Pg. 1: "An early record showing an original grant from George III to an ancestor of the Putnams of Gray Court has Laurens District in Craven County. 'Wallace's History of South Carolina" verifies the fact that a vast tract of land to the south of Virginia had been granted in 1663 by Charles II to eight British lords. Craven County, an extensive region covering most of South Carolina and parts of North Carolina, was a part of this sprawling acreage. In 1719 the people threw off the rule of the lords Proprietors, at which time the rights of the government and seven-eighths of the soil were ceded to the king. A later territorial separation placed Laurens in the Ninety Six District. On March 12, 1785, Laurens was made a separate district by an Act of the General Assembly...
      "Major Jonathan Downes, a colonial officer, headed a group of influential citizens commissioned to survey the territory. Gentleman Justices serving with Major Downes included James Montgomery [father of Rebecca Montgomery who married James Adair], Silvanus Walker, William Mitcherson and Charles Saxon. After the districting was made legal by the act of legislation, the justices were authorized 'to build and keep in good repair at the charge of the county one good and convenient courthouse with necessary jury rooms and one good and sufficient county gaol together with a pillory, whipping post and stocks..."
      Pg. 3: "In 1790 the first government census taken after he adoption of the Constitution gave Laurens District 1,395 heads of families, with a total population of 9,337 including Negro freedmen and slaves. Laurens District, at that time, had a larger population than any other district above Newberry, the latter outnumbering Laurens by only a few hundred…"
      Pg. 4: "The first permanent white settler to come to Upper Carolina is believed to have been John Duncan of Aberdeen, Scotland. He first stopped in Pennsylvania, but as early as 1753 he was known to have been in the Ninety Six District on land bordering a creek later named for him.
      "On a return to Pennsylvania, Duncan influenced friends to come to Ninety Six and establish homesteads. He brought his own family and a pair of fine stud horses to pull the first wagon ever to roll over soil between the Broad and Saluda Rivers. A lush growth of maiden cane bordering the creek had been the deciding factor for closing out his interests in Pennsylvania.
      "Two of the settlers to accompany him were David and Charles Little, for whom a community was named later. [David Little, 1767-1812, married Charity Adair].
      "Records show early land grants to Andrew McCrary (McCreary), Joseph Adair, Robert Hanna, Thomas Ewing, James Pollock, Thomas Logan and Thomas Craig - all in the group following Mr. Duncan to Carolina."
      Pg. 5: "Still another friend of John Duncan was Joshua Palmer, a minister, who was so influential in the new community that when he moved to Indiana about 1828 he carried with him several families from his ecclesiastical society…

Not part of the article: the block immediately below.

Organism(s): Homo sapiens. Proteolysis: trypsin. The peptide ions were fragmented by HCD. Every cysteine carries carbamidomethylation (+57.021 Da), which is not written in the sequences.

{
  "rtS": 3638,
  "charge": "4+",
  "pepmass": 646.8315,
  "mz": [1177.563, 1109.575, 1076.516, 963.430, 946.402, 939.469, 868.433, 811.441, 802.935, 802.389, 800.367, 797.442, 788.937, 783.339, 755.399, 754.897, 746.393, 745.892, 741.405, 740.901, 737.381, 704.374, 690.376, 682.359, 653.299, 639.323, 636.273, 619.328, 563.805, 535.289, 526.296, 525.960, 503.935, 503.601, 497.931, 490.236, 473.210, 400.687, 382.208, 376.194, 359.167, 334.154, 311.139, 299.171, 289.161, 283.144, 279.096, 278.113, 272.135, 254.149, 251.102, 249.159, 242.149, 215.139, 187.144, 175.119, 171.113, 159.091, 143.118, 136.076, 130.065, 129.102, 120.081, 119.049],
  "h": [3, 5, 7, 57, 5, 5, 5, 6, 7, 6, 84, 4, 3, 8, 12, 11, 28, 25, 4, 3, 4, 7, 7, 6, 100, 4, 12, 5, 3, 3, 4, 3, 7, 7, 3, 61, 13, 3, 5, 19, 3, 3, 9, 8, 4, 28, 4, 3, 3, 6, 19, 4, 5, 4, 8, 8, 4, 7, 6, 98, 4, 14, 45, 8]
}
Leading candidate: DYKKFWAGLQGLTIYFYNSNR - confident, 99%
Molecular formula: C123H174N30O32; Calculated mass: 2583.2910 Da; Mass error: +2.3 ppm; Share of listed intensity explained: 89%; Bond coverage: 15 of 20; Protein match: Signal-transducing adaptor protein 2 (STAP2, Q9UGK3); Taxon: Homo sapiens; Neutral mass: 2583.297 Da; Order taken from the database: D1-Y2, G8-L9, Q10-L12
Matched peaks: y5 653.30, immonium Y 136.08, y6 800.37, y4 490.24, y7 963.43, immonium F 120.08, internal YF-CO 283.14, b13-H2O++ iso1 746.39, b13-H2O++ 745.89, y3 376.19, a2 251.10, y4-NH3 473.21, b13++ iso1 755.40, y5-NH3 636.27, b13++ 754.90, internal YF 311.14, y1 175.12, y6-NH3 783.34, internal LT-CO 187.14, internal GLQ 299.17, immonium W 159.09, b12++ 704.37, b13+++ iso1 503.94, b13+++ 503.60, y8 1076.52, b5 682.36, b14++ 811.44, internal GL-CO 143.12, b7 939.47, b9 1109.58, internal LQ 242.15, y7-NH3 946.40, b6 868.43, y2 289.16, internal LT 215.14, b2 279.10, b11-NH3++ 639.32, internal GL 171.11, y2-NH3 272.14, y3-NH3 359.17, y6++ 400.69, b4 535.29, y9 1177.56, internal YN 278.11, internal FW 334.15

"Robert Long was brought to this country at the age of five months, and at the age of two years was moved from Pennsylvania to the South. Robert's father was a well known construction engineer, who by government contract in 1769 built Fort Charlotte on the Savannah River. [Robert Long, son of Daniel Long and Susannah Murdough; Susannah becomes Joseph Adair, Sr.'s second wife after Sarah Lafferty. Brownlee states Daniel died in 1767; is this a different Robert Long? On the other hand the British built the fort for the French and Indian War, which was 1756-1763 – so the 1769 date could be in error.]
      "From North Carolina James Williams came, having been attracted to the fertile lands bordering Little River where he pursued farming and engaged in a mercantile business. His plantation was named Mount Pleasant..." [James Williams was the subject of the James Williams Petition that most early Adair men signed.]
      Pg. 7: "After peace was secured by a vigorous and successful campaign against the Indians in 1761, the backwoodsmen of Carolina, as all people in the territory remote from Charles Town were called, gave their undivided time to replacing the temporary dwellings with more adequate homes. Many of the settlers had stopped in Virginia, but there it was made clear that only those who belonged to the Established Church were welcome; consequently, the ones believing strongly in freedom of worship came on into Carolina. They were principally Scotch-Irish and by no means adventurers..."
      Pg. 17: "Littlesville: One of the first centers of population in Laurens County was Littlesville on Duncan's Creek. David and Charles Little, mentioned previously in this sketch, had come to this country from 'Doublin,' Ireland. David married Charity Adair, the daughter of a Revolutionary soldier. Members of these two families, the Littles and the Adairs, are buried in the old Duncan's Creek Church cemetery. One of the gravestones bears the inscription 'David Little, a native of Ireland.' It is not known which of the early Adairs was the father of Charity, but the Adairs were in this section, probably as early as were the Little brothers. [Charity was the daughter of Joseph, son of the original Joseph.] Joseph B. [Sr.] came from Ireland in 1711 and died in Laurens County in 1801; Joseph, Jr., [son of Joseph Sr.] was born in Pennsylvania (the state from which John Duncan recruited settlers) in 1733 and died in Laurens in 1812; and John B. was born in Duncan's Creek neighborhood in 1758 and died in Georgia [son of Joseph Jr. and brother to Charity]. Doctor W.S. Glenn of Spartanburg had in his possession in 1930 a map of a very early date which showed a community called Littlesville, about three miles from the historic Duncan's Creek Church. The site is no longer listed even in the crossroad category, the majority of the people from this creek bank settlement having moved to the thriving community of Clinton...